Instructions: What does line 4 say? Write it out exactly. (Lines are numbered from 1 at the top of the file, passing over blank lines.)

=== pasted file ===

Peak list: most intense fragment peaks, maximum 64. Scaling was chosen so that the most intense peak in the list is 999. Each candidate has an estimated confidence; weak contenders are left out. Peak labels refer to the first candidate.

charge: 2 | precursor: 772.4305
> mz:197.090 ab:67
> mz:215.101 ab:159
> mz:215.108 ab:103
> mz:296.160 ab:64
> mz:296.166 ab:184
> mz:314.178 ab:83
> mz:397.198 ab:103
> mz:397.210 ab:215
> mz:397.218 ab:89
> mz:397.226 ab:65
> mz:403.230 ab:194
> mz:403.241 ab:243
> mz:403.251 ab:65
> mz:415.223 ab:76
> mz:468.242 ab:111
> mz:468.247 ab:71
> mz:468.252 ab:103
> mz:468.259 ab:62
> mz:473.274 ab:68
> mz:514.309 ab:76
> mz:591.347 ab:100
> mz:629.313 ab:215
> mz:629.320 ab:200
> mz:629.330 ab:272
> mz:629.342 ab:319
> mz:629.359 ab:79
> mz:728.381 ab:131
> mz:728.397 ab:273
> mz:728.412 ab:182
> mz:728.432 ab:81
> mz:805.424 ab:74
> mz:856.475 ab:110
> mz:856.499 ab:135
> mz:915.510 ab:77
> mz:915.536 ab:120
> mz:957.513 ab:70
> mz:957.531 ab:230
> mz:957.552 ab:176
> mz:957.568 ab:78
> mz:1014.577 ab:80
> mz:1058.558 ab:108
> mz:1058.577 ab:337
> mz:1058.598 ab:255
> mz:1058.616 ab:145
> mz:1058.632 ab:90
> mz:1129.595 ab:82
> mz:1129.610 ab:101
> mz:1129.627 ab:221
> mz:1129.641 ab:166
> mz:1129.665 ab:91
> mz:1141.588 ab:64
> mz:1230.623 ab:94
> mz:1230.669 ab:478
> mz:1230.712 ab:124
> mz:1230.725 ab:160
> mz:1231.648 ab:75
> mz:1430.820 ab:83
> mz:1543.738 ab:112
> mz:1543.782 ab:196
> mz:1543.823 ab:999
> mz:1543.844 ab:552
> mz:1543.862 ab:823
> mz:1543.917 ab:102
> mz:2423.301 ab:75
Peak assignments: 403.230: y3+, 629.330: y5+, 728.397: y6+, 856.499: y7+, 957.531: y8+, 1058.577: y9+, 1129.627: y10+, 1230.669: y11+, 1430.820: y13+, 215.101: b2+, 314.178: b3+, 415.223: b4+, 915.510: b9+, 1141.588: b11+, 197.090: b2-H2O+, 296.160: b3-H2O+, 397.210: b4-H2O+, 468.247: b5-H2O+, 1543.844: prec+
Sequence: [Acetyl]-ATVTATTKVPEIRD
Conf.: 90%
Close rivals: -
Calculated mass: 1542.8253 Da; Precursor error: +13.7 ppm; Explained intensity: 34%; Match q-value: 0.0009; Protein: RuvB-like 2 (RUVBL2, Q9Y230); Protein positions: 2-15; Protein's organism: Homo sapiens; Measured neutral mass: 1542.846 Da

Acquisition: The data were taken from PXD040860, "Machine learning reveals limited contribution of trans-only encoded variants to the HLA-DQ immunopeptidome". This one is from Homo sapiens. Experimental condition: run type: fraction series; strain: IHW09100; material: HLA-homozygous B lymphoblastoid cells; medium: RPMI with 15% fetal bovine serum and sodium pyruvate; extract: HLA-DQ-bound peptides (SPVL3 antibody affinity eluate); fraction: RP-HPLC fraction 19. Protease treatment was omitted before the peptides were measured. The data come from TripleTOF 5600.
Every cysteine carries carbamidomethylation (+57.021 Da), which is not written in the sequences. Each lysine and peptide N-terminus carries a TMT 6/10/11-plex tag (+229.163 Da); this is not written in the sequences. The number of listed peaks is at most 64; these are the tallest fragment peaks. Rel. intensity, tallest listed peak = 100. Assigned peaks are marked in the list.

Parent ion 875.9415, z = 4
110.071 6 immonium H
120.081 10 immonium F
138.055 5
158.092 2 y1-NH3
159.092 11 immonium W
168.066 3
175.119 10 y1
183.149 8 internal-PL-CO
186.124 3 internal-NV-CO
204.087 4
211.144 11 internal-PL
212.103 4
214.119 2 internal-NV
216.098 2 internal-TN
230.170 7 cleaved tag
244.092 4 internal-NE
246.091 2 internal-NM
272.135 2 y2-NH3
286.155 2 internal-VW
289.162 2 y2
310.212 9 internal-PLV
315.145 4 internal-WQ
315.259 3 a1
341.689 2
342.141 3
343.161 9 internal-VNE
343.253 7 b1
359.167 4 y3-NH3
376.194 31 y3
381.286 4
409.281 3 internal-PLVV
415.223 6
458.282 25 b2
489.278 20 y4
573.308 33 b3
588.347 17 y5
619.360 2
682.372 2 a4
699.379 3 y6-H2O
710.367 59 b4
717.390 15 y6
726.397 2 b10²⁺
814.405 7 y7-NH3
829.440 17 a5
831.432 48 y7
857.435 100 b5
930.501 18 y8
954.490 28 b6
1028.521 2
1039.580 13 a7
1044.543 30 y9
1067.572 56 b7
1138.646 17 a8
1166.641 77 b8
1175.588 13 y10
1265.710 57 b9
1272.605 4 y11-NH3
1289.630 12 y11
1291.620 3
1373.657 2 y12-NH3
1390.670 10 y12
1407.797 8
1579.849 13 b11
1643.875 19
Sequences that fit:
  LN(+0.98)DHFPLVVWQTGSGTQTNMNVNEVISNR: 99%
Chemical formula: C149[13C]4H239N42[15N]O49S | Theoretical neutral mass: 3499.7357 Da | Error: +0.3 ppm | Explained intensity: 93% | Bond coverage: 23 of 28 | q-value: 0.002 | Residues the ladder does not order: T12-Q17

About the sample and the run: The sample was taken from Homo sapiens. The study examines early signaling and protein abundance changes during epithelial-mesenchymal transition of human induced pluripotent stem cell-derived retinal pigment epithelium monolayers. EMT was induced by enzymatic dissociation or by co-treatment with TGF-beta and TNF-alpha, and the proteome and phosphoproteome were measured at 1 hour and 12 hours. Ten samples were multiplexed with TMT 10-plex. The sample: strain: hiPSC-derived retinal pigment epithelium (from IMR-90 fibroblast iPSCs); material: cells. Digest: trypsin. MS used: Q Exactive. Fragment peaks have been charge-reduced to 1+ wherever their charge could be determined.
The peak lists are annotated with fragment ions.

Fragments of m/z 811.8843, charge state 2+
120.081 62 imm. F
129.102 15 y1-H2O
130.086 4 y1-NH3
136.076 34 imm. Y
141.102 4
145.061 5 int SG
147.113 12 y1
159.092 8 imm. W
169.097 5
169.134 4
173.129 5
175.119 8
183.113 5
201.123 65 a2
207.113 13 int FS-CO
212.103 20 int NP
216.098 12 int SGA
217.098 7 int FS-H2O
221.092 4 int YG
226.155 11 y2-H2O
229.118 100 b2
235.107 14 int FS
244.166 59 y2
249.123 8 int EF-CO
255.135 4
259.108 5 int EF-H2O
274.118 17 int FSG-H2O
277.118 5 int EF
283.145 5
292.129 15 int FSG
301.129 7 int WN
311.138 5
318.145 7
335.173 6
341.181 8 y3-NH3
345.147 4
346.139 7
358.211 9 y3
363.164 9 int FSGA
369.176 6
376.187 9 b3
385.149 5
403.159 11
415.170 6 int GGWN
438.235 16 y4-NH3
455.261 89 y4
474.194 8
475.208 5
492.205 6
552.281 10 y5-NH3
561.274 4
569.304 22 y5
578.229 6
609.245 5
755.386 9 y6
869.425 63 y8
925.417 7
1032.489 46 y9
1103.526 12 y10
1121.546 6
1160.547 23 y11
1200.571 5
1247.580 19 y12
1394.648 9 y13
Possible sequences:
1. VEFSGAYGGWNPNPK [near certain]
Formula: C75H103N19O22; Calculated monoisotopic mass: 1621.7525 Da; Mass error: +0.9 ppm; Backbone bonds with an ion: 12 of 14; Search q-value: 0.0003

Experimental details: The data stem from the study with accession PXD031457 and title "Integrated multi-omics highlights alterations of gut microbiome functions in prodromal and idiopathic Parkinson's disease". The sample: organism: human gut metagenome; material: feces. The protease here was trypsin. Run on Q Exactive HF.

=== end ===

> mz:215.101 ab:159